Rus­sia counts eco­nomic cost of Crimea in­ter­ven­tion

The Pak Banker - - COMPANIES/BOSS -


Rus­sia has started count­ing the cost of seiz­ing Crimea from Ukraine to its al­ready stut­ter­ing econ­omy, anx­iously hop­ing that the West will re­frain from im­ple­ment­ing a sec­ond wave of sanc­tions that would cause even greater dam­age. Moscow, al­ready ex­cluded from the G8, is plan­ning for at least eco­nomic semi­iso­la­tion from the world for the next years with Pres­i­dent Vladimir Putin this week say­ing Rus­sia should cre­ate its own credit card sys­tem.

Western sanc­tions have so far only im­posed visa bans and as­set freezes on se­nior of­fi­cials -- some close to Putin -- but the fear of fur­ther ac­tion hurt­ing the wider econ­omy is al­ready caus­ing dam­age with the stock mar­ket down 6 per­cent in March.

The most im­me­di­ate hit has been on cap­i­tal out­flows which are es­ti­mated by econ­o­mists and of­fi­cials to have surged to $60-70 bil­lion for the first quar­ter, more than for all of 2013 com­bined, as in­vestors took fright at the un­cer­tainty.

Rus­sian Econ­omy Min­is­ter Alexei Ulyukayev last week be­came the first top of­fi­cial to ad­mit the Crimea in­ter­ven­tion would badly hit GDP, slash­ing to rib­bons the govern­ment's pre­vi­ous 2014 growth es­ti­mate of 2.5 per­cent.

He said growth would be a measly 0.6 per­cent in 2014 if cap­i­tal flight was around $100 bil­lion for the full year, a fig­ure that some econ­o­mists see as wildly op­ti­mistic given the cur­rent trends.

The econ­omy would con­tract by 1.8 per­cent if cap­i­tal flight reached $150 bil­lion for the year due to a pro­jected eight per­cent de­cline in in­vest­ment, he added, echo­ing a pre­dic­tion by the World Bank.

"The key dis­cus­sion on the mar­ket now is whether Rus­sia can main­tain a pos­i­tive growth rate, or will it slide into de­cline," said econ­o­mist Natalya Orlova at Alfa Bank.

Alexei Ku­drin, the long-serv­ing fi­nance min­is­ter who re­signed in 2011 but is known to re­tain Putin's trust, said that Rus­sia was know­ingly pay­ing a colos­sal eco­nomic cost for a po­lit­i­cal de­ci­sion. "We are pay­ing hun­dreds of mil­lions of dol­lars for this de­vel­op­ment of events. If this was the choice that has wide sup­port then we have to un­der­stand that it has an eco­nomic cost," he said, quoted by the RIA Novosti news agency.

The risk for Putin is par­tic­u­larly grave as the con­se­quences of the Crimea ad­ven­ture come at a time when Rus­sia is al­ready strug­gling with low growth due to its fail­ure to re­form an econ­omy held back by de­pen­dence on en­ergy ex­ports. "Rus­sia's slow­down is, to a large ex­tent, struc­tural," Stan­dard and Poor's said in a re­port on the cri­sis this week. Rus­sia en­joyed stel­lar rates of growth in the early years of Putin's dom­i­na­tion, cul­mi­nat­ing in 8.5 per­cent in 2007. Then came the 20082009 fi­nan­cial cri­sis, af­ter which Rus­sia staged an only fal­ter­ing re­cov­ery with growth of just 1.3 per­cent in 2013.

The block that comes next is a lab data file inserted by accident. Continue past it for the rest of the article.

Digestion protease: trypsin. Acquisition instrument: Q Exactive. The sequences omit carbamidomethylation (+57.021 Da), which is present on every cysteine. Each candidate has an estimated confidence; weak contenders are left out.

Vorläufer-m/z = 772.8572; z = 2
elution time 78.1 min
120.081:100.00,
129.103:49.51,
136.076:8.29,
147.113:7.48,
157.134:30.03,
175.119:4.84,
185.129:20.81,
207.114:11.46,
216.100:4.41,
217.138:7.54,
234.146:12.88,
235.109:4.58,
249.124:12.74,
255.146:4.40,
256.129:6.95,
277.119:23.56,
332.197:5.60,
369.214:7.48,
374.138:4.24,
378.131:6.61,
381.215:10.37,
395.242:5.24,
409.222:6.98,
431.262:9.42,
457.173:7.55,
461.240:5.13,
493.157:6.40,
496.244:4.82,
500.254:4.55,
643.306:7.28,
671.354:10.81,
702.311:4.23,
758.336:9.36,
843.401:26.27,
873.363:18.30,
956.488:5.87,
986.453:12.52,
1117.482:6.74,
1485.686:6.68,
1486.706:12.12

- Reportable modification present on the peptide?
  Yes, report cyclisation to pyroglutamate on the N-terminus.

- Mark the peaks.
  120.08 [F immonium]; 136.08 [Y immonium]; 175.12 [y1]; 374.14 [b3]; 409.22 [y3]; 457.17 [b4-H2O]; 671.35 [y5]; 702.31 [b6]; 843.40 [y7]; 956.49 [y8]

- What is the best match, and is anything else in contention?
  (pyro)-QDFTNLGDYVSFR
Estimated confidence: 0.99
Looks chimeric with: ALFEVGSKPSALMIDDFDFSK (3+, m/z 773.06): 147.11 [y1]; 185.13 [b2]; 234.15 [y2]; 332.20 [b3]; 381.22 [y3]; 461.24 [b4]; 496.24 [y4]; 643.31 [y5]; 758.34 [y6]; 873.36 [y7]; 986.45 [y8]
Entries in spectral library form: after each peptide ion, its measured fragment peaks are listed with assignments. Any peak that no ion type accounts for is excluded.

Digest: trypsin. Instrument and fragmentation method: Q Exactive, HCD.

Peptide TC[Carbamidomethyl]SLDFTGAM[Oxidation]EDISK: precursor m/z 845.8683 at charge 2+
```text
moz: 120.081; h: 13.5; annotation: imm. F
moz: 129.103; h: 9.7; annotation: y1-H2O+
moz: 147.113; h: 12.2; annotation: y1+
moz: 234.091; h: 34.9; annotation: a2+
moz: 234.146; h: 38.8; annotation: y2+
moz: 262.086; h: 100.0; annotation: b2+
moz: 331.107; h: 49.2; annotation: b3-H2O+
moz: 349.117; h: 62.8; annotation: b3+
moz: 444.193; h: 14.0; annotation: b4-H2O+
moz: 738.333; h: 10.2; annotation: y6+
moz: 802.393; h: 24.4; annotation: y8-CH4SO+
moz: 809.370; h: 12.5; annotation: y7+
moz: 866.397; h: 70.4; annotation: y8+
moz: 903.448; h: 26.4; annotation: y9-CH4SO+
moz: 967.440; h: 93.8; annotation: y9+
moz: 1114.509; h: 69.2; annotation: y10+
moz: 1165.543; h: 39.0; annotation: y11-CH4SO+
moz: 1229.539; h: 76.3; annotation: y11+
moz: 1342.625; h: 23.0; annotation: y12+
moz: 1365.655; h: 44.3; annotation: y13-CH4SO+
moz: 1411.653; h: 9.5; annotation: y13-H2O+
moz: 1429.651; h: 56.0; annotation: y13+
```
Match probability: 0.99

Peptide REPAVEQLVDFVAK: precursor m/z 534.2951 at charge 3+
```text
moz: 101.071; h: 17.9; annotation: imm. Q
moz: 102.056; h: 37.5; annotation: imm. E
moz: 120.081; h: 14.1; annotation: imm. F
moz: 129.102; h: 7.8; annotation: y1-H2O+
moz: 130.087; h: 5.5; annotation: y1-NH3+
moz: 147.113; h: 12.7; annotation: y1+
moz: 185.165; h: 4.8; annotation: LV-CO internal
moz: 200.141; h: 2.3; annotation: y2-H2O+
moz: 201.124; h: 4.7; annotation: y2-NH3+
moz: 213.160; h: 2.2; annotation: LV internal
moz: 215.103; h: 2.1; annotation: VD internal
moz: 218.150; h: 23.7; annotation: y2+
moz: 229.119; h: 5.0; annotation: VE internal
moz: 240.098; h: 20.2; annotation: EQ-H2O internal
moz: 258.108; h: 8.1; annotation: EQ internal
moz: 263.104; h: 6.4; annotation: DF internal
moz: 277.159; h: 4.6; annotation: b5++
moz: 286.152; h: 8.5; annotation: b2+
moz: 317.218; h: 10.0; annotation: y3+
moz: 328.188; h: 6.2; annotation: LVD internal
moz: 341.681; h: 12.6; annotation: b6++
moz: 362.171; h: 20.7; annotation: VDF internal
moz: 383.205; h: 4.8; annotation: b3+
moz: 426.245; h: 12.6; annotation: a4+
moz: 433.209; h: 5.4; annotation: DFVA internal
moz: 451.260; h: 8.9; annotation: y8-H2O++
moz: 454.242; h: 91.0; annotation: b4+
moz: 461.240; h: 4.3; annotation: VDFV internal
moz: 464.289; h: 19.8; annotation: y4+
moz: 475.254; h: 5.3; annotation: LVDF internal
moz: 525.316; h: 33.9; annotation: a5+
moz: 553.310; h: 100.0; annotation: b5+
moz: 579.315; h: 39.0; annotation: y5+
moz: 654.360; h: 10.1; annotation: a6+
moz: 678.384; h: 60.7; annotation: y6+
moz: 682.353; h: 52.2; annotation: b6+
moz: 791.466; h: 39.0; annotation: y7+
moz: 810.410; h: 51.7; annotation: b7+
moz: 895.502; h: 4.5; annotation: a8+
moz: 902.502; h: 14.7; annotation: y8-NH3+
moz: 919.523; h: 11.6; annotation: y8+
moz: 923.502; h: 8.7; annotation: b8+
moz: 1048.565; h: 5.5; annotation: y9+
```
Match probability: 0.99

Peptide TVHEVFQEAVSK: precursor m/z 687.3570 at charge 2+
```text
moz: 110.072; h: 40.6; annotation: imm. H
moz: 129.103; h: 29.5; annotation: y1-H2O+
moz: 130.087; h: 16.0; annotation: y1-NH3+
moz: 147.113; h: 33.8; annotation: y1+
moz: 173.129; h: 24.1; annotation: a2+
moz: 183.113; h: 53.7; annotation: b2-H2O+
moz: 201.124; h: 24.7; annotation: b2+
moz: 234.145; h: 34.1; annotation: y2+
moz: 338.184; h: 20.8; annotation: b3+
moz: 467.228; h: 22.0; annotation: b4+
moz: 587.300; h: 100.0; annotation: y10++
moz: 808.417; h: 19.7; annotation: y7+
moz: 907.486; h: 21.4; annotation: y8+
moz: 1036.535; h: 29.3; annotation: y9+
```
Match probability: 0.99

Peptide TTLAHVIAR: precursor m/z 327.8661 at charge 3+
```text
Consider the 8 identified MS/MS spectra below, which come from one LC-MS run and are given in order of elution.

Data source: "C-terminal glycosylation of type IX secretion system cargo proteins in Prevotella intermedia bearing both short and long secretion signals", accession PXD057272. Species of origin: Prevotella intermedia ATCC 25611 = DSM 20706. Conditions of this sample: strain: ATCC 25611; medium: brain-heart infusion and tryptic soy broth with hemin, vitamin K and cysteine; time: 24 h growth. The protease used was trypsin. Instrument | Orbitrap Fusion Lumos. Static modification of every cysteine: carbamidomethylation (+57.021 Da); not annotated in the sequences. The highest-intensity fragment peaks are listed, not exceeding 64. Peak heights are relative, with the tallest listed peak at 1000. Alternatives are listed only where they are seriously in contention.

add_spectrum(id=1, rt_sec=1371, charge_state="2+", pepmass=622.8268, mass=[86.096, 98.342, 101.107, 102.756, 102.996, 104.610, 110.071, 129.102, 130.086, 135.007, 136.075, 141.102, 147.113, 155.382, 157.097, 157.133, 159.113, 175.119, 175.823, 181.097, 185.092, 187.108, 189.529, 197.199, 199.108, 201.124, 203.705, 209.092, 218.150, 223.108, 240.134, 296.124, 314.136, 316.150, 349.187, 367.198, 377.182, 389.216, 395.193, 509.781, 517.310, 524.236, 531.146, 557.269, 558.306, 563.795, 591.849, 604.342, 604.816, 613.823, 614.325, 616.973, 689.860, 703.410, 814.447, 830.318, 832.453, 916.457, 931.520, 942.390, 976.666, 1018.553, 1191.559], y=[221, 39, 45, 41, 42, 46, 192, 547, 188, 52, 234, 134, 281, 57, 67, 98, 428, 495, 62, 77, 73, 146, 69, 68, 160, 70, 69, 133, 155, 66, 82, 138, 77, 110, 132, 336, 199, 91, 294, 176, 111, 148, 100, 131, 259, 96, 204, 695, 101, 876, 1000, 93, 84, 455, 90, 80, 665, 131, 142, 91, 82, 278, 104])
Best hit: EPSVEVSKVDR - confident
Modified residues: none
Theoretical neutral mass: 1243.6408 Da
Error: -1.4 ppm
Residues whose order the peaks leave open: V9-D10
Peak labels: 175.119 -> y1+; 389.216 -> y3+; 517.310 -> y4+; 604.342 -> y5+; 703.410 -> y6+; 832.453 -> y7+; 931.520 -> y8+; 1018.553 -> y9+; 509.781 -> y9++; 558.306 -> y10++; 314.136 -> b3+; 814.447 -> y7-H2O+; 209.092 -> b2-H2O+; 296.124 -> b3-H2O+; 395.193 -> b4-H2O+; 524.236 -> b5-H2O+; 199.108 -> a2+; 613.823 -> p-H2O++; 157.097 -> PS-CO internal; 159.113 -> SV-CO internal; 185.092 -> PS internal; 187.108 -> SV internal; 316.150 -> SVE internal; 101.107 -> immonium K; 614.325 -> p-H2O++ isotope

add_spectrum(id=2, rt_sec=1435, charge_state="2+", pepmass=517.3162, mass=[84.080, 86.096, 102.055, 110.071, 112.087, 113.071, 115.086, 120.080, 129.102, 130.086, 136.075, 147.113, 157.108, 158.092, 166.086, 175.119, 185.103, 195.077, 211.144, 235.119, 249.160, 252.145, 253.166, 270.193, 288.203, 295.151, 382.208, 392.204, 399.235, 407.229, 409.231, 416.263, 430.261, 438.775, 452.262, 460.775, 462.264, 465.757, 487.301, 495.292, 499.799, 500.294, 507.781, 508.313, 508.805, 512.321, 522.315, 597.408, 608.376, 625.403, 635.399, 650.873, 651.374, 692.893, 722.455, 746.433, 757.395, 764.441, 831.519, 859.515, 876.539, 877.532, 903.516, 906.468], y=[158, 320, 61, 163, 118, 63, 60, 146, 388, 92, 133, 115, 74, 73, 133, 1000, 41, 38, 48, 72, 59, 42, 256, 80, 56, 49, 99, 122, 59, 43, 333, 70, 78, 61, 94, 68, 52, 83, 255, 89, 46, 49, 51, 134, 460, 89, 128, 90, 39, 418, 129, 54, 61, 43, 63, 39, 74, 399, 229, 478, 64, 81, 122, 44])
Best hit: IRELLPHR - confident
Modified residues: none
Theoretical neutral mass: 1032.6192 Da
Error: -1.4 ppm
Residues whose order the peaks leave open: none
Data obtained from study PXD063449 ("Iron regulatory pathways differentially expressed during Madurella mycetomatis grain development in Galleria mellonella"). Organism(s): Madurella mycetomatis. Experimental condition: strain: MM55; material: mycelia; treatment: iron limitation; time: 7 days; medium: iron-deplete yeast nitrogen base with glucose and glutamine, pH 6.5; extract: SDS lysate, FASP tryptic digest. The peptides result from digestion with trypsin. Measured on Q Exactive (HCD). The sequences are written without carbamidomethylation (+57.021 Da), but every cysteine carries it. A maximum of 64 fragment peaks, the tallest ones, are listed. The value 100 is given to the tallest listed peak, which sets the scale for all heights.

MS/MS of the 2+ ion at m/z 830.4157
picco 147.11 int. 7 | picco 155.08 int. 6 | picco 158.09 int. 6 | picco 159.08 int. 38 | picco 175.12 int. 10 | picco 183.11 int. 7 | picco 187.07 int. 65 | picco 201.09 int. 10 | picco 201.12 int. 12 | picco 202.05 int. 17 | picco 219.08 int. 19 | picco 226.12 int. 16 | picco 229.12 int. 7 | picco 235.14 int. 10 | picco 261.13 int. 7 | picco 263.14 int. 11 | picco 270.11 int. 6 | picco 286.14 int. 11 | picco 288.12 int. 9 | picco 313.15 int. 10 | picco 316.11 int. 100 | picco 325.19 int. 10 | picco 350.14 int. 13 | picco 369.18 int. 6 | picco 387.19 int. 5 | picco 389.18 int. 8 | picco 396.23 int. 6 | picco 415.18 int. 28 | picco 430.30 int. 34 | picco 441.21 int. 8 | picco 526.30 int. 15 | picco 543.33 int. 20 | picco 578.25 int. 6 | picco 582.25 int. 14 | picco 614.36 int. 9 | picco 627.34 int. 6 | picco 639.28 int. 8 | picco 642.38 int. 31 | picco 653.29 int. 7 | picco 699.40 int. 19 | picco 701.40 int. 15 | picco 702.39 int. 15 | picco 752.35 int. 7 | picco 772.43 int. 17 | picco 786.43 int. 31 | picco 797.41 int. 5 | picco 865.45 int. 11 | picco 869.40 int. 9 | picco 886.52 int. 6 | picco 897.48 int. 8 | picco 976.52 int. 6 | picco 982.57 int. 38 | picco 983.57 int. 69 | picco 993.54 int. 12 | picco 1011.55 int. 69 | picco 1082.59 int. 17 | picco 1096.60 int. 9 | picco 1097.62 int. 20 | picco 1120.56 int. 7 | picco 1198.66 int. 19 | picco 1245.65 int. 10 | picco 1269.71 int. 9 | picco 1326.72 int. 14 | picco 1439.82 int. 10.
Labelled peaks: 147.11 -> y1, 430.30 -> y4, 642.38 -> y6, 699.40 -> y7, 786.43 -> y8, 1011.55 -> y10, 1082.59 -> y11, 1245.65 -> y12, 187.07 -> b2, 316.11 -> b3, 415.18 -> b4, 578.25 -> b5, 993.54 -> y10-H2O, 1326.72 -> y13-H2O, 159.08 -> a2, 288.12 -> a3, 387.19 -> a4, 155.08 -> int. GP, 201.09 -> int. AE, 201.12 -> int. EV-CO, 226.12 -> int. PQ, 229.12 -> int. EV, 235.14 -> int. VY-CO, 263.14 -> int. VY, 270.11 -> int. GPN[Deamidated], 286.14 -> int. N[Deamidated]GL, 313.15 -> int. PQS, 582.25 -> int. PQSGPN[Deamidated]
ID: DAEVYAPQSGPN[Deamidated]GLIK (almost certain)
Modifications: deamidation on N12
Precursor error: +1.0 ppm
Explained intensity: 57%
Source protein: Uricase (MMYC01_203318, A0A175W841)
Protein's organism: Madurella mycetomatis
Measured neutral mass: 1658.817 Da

Busi­ness daily Ve­do­mosti said that the con­cern was now that with the po­lit­i­cal cri­sis burn­ing, ques­tions of eco­nomic re­form would be for­got­ten. "Al­ready it is like re­forms are not go­ing to be thought about -- ex­perts have be­come ob­jects of sus­pi­cion, rat­ings agencies are not trusted and non-tra­di­tional in­vestors in other mar­kets are be­ing searched for." Stan­dard and Poor's and Fitch have al­ready both down­graded their out­look on Rus­sia's credit rat­ings to neg­a­tive, moves that prompted some of­fi­cials to sug­gest Rus­sia needed to cre­ate its own rat­ings or­gan­i­sa­tions.

Cru­cial will be whether the West in­tends to go fur­ther with sanc­tions on trade or fi­nan­cial mar­kets which would have an im­me­di­ate neg­a­tive im­pact on the Rus­sian econ­omy.

This should de­pend largely on whether Putin de­cides to go be­yond the seizure of Crimea by mov­ing into Rus­sian-speak­ing re­gions in the east and south of the coun­try, an act which would cross a new red line with the West.

"A move up to more dan­ger­ous sanc­tions is still un­likely un­less Rus­sian forces move into an­other part of Ukraine," said Chris Weafer of Macro Ad­vi­sory in Moscow. Stan­dard and Poor's said it be­lieved "self in­ter­est would pre­vail" with the EU also wary of the risk of dis­rup­tion. Rus­sia is not yet close im­ple­ment­ing its own ver­sion of "au­tarky", the con­cept of to­tal eco­nomic self suf­fi­ciency cut off from the out­side econ­omy es­poused by regimes from Nazi Ger­many to North Korea. Econ­o­mists have warned that cut­ting Rus­sia off from the Western econ­omy -- an idea some­times raised by Putin's rad­i­cal ad­vi­sor Sergei Glazyev -would be a dis­as­ter for the coun­try and its cur­rent lead­ers.

Newspapers in English

Newspapers from Pakistan

© PressReader. All rights reserved.